20th March 2018
Geneva 2018 – plenty of fuel for thought as manufacturers’ differing takes dilute clarity
In the first part of our Geneva International Motor Show 2018 roundup, we resisted the ridiculously fast hyper cars with predictably sensational price tags and focussed on models that will be making their way onto organisations’ fleets in the near future, along with fleet-focussed technology for today’s connected world, plus a remarkable tyre concept with the environment in mind.
We conclude our look at Geneva 2018 by turning attention to a key decision that many fleet managers face – whether or not to ditch diesel as soon as possible and either return to petrol or embrace electric power.
Isn’t the decision obvious?
If headlines were to be wholly believed, diesel is dead. Geneva 2018, however, painted a rather different picture, giving fleet managers, SME owners and others plenty to ponder.
On the one hand, Subaru1, Toyota2 (the world’s largest car manufacturer by volume) and FCA announced at this year’s Geneva International Motor Show that they are to stop producing and selling diesel cars in Europe. For these brands, this is fair enough, with diesel comprising just 7% of Toyota’s UK sales in 2017.
The Germans’ ironic stance
On the other hand, marques that have traditionally and continue to prove popular among fleets aren’t so hasty to dismiss diesel. “I’m firmly convinced that diesel will experience a revival”, Volkswagen’s Matthias Müller revealed in a television interview for Reuters.
Head of R&D at Mercedes-Benz and Daimler, Ola Kallenius, similarly told the Irish Times3 that the perennial business favourite believes that “diesel has a bright future”, while SKODA Ireland’s brand director John Donegan candidly remarked: “I think it’s crazy. I don’t think diesel is dead and there are not enough incentives in place in to support consumers making such a big move so quickly. Diesel and petrol have played such a big part in the motoring psyche that it is going to take some time for us to evolve towards hybrid and electric. It’s not something that is going to work overnight. I think the announcement suits Toyota’s agenda but not the motoring public.”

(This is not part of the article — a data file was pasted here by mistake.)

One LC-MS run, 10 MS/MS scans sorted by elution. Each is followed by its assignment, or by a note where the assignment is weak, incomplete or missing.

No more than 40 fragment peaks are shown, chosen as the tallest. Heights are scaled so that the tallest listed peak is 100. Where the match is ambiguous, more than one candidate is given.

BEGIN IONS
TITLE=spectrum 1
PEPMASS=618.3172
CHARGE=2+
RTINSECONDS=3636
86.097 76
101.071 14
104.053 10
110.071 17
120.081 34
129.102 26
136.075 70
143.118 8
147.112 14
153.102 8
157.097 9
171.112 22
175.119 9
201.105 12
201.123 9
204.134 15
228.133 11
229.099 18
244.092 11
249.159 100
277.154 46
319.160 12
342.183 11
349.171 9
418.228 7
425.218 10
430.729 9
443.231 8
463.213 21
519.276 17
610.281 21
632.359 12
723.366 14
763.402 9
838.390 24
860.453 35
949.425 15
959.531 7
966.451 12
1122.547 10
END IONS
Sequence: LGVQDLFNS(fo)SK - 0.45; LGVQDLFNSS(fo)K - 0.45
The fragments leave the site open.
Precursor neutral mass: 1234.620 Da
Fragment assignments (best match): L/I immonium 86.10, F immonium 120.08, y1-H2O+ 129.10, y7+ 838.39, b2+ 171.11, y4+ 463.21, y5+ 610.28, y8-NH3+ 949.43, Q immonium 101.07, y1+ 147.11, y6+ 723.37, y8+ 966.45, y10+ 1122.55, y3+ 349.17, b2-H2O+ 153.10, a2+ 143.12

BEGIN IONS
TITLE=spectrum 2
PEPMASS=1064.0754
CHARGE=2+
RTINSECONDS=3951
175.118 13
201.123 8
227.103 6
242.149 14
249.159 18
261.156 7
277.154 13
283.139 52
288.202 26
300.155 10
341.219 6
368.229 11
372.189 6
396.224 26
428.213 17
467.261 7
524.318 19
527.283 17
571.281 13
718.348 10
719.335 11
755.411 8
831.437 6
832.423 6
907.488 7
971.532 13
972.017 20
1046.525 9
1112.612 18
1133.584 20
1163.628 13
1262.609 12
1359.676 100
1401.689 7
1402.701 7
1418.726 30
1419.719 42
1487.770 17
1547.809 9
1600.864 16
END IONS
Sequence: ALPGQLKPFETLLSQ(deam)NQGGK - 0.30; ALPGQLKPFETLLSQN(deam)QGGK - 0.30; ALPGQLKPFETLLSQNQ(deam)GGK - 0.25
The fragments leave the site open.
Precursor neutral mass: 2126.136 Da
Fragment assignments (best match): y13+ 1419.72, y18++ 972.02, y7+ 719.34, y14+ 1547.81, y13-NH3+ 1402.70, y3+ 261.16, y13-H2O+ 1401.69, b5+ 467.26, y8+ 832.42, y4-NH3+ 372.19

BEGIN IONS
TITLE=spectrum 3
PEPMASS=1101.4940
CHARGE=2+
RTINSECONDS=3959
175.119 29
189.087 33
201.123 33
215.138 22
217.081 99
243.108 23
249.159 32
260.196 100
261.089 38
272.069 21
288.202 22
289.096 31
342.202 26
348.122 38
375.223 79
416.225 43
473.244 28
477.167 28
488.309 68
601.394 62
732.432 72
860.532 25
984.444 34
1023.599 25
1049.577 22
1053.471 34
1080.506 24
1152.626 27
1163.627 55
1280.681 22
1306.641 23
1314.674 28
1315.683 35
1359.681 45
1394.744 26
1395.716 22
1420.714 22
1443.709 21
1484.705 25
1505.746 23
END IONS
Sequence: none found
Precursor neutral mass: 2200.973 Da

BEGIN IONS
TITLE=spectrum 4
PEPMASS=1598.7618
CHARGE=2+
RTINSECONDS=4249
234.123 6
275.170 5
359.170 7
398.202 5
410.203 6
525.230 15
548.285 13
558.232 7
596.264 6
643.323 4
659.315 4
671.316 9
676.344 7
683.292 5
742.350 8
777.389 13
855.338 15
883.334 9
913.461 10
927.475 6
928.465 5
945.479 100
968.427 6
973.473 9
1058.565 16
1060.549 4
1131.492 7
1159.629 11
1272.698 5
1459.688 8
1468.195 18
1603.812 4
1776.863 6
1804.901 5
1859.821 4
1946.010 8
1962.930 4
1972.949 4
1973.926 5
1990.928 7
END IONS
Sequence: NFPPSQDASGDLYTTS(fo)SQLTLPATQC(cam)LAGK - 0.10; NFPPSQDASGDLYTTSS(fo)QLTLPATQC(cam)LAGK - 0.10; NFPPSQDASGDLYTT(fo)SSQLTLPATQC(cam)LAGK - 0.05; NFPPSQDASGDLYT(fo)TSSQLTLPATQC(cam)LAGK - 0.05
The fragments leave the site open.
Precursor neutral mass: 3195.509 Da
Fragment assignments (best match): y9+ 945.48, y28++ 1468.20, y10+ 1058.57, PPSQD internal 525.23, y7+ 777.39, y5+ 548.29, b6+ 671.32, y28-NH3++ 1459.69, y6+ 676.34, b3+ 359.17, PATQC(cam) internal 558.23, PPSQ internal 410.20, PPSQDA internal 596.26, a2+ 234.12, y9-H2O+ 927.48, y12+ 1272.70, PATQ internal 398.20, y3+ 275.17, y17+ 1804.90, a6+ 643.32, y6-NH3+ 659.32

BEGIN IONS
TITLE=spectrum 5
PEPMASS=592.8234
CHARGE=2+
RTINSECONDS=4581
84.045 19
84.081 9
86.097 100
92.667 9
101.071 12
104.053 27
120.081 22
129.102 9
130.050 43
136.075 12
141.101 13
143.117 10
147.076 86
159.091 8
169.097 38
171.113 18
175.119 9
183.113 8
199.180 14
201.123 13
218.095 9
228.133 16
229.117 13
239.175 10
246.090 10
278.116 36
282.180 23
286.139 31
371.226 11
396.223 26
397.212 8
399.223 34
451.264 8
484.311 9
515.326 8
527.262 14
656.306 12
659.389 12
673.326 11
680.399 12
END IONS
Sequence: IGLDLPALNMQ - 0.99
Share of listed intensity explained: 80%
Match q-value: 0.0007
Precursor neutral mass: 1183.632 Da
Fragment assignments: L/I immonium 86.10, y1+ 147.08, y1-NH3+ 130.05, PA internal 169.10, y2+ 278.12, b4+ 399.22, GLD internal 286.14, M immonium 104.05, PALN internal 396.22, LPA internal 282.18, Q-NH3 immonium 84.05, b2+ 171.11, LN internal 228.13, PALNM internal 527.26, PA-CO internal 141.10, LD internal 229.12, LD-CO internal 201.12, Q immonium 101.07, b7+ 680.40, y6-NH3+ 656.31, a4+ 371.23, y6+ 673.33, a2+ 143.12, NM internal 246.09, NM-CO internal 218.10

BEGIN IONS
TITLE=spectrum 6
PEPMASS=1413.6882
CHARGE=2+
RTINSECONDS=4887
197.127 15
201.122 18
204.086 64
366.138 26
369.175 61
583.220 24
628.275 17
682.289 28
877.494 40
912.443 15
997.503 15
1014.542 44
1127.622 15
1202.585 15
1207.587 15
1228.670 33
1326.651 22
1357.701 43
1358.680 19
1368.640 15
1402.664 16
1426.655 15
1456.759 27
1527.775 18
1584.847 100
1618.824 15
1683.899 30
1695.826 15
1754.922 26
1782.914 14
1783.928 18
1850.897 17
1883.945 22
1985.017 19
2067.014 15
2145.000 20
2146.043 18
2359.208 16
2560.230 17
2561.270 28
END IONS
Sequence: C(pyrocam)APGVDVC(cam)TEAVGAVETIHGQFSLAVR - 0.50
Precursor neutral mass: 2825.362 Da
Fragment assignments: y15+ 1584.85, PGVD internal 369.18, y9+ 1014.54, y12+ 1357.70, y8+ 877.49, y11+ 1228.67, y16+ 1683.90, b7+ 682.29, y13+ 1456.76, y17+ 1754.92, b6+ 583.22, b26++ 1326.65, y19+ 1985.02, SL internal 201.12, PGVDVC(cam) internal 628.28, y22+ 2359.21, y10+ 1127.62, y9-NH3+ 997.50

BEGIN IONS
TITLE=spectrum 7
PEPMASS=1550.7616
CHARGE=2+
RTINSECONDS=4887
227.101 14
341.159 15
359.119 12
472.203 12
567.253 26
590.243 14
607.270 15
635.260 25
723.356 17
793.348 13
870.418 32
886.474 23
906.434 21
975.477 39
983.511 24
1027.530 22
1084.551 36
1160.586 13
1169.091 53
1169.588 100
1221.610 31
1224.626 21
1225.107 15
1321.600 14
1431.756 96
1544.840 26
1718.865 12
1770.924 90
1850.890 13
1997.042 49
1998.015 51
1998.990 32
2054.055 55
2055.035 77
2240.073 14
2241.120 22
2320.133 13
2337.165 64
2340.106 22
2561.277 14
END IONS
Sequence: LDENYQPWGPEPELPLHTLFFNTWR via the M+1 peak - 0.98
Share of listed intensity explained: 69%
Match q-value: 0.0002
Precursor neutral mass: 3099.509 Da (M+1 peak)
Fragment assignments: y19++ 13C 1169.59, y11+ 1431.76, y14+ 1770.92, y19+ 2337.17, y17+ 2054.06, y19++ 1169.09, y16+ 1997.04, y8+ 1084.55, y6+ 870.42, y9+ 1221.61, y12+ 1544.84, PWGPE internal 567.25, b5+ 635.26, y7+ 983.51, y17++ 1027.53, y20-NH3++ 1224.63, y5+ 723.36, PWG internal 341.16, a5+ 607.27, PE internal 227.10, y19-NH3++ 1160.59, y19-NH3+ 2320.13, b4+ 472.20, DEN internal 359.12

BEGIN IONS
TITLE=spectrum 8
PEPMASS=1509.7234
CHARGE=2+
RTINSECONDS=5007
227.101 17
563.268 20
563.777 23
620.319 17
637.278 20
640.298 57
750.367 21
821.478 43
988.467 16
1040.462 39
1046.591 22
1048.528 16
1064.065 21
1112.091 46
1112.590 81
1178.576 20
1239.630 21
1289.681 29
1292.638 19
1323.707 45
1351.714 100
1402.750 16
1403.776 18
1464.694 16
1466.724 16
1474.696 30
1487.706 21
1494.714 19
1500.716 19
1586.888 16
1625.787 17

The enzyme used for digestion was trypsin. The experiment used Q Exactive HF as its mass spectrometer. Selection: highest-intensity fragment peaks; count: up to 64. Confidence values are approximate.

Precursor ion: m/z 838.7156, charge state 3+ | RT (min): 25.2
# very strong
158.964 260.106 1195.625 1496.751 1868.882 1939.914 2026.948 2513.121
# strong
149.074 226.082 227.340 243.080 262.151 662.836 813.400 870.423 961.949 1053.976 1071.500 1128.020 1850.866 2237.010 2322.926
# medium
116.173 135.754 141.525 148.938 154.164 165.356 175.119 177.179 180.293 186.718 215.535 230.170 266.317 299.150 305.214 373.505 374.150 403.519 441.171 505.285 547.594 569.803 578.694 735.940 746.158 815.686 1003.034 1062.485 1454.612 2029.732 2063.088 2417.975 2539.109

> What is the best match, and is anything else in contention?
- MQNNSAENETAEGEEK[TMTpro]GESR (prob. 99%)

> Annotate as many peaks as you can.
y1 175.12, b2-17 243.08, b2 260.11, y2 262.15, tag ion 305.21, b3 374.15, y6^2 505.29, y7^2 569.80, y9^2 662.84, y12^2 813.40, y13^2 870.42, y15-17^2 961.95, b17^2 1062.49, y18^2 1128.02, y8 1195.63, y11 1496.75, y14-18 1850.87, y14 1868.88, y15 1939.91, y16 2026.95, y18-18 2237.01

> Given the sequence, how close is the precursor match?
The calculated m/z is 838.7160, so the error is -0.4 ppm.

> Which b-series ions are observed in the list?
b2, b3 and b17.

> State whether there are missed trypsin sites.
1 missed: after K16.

We actually think that manufacturers, the government, local authorities and other organisations are offering some excellent incentives to motorists who are considering the switch to hybrid or electric, but would agree that adoption is unlikely to accelerate, partly because of the infrastructure which is still limited in certain ways, plus such vehicles’ relatively more expensive price-points.
Falling NOx but rising CO2 a headache
Ushering motorists away from diesel in a bid to reduce NOx and particulate matter levels has ironically put major OEMs in a position whereby they may now fail to meet the EU’s strict CO2 goals4, leaving all-electric cars like the Jaguar I-PACE, Audi e-tron and forthcoming Volkswagen I.D models as the perceived redeemers.
Kallenius used Geneva 2018 to put forth the argument that Mercedes’ new generation of diesel engines (which incorporate urea injection technology known as ‘Adblue’) impressively mitigate NOx emissions, making them almost indistinguishable from petrol engines5. “If we stay rational, it’s still a very good choice for many customers, especially if you do a lot of miles,” he said. We would agree that high-mileage motorists are still best sticking with diesel.